Fisheries take wrong bait

John Curtis.
John Curtis.

Some recommendations include closed seasons and reduced bag limits.

Recreational fishing in WA is responsible for some 7000 jobs and generates more than $250 million in revenue to the State.

Herring is a prime reason why many anglers go fishing. About 380,000 anglers fish the equivalent of 4,000,000 fishing days a year between Kalbarri and Augusta. The waters between Yanchep and Mandurah attract about 227,000 fishers, generating an estimated 2.4 million fishing days a year.

Proposed bag and possession limit changes and closed seasons will have a significant effect on recreational anglers, and particularly on shore-based fishermen and holidaying or travelling fishermen.

Implementing these limits on recreational anglers will not return the fishery to what it once was. Recreational anglers are not the cause of the problem.

The problem is the commercial fishery for herring on the south coast. Here, a small group of part-time commercial fishermen take the same amount of fish as the whole of the state’s recreational sector.

Using ‘G’ nets to trap whole schools of herring, these fishermen take these fish on their westward migration to spawn before they spawn. They are generally sold for bait. Most of the herring sold in retail fish outlets is taken by commercial fishermen from the west coast.

The warning signs should have been noted several years ago. A previous Fisheries minister was asked to remove the minimum 18cm size limit from the commercial catch as they couldn’t catch viable quantities of minimum sized fish. This was done. For sustainability, you cannot remove the breeding stock before they have had a chance to breed.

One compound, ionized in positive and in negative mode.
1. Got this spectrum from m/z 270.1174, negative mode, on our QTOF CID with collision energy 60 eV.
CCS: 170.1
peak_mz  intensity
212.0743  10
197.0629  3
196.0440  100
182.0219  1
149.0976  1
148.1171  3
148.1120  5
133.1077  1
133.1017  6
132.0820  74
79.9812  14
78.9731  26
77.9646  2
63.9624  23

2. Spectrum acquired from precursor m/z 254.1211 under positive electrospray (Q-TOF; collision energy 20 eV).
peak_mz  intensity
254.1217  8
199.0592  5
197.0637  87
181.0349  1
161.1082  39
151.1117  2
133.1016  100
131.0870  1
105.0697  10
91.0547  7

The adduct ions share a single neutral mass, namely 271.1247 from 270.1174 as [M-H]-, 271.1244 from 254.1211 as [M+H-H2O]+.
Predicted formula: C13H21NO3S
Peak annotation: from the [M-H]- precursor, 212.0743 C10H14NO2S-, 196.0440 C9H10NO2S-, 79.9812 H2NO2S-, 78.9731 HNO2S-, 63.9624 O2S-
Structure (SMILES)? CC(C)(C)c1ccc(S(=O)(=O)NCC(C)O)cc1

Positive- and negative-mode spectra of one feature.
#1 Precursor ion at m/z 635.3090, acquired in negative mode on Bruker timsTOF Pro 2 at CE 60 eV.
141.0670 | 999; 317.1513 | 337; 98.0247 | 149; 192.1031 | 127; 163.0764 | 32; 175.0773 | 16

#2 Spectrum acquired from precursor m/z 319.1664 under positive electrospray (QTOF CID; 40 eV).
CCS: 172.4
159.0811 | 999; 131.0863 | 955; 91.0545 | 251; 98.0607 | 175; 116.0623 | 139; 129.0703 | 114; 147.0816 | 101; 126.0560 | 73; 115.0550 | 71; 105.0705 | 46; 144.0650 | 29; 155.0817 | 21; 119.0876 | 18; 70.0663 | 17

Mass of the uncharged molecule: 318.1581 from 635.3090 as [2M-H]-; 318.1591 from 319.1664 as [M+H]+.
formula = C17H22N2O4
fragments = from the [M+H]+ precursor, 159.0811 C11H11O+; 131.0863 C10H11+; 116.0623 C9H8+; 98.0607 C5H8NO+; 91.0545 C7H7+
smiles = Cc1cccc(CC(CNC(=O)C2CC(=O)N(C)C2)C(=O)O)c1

The Department researchers noted in another paper that ‘the findings indicate that (the Australian Herring) A. georgianus constitutes a single, genetically homogeneous stock across its geographic range. This homogeneity is due to the aggregation of spawning adults over a relatively small area and short time period, which facilitates random mating, and the extensive adult migration and planktonic larval dispersal which both facilitate a high level of mixing’.

The WA Government Fisheries policy statement issued in March 2012 notes ‘management strategies will ensure the long term sustainability of WA’s fish and aquatic resources, and seek to optimise the socio-economic benefits of those resources, within the overarching requirement of stock sustainability’.

By not controlling this fishery, the Department is abrogating its responsibilities and leaving it to the commercial fishermen to decide how many fish they take.

Practices such as taking whole schools of fish where they congregate before spawning and selling them for bait is not in the interests of long term sustainability of a species which the Fisheries Department research shows is now under sustainability pressures.

Getting less than a $1 a kilogram is not optimising the socio-economic benefits of those resources when herring are worth so much more to the economy of the State through all the spin-offs of a rewarding recreational fishing experience, and the travel, tourism, accommodation, fuel, food, tackle, etc spending of recreational fishing people and their families.

The answer to this dilemma is very simple. Close down this unregulated fishery and immediately release the 110 tonnes of herring that they would take into the recreational fishery and allow them to breed.

This will ensure fish for the future and allow a lot of young recreational anglers the opportunity to catch a fish and be hooked on a healthy outdoors pursuit for life.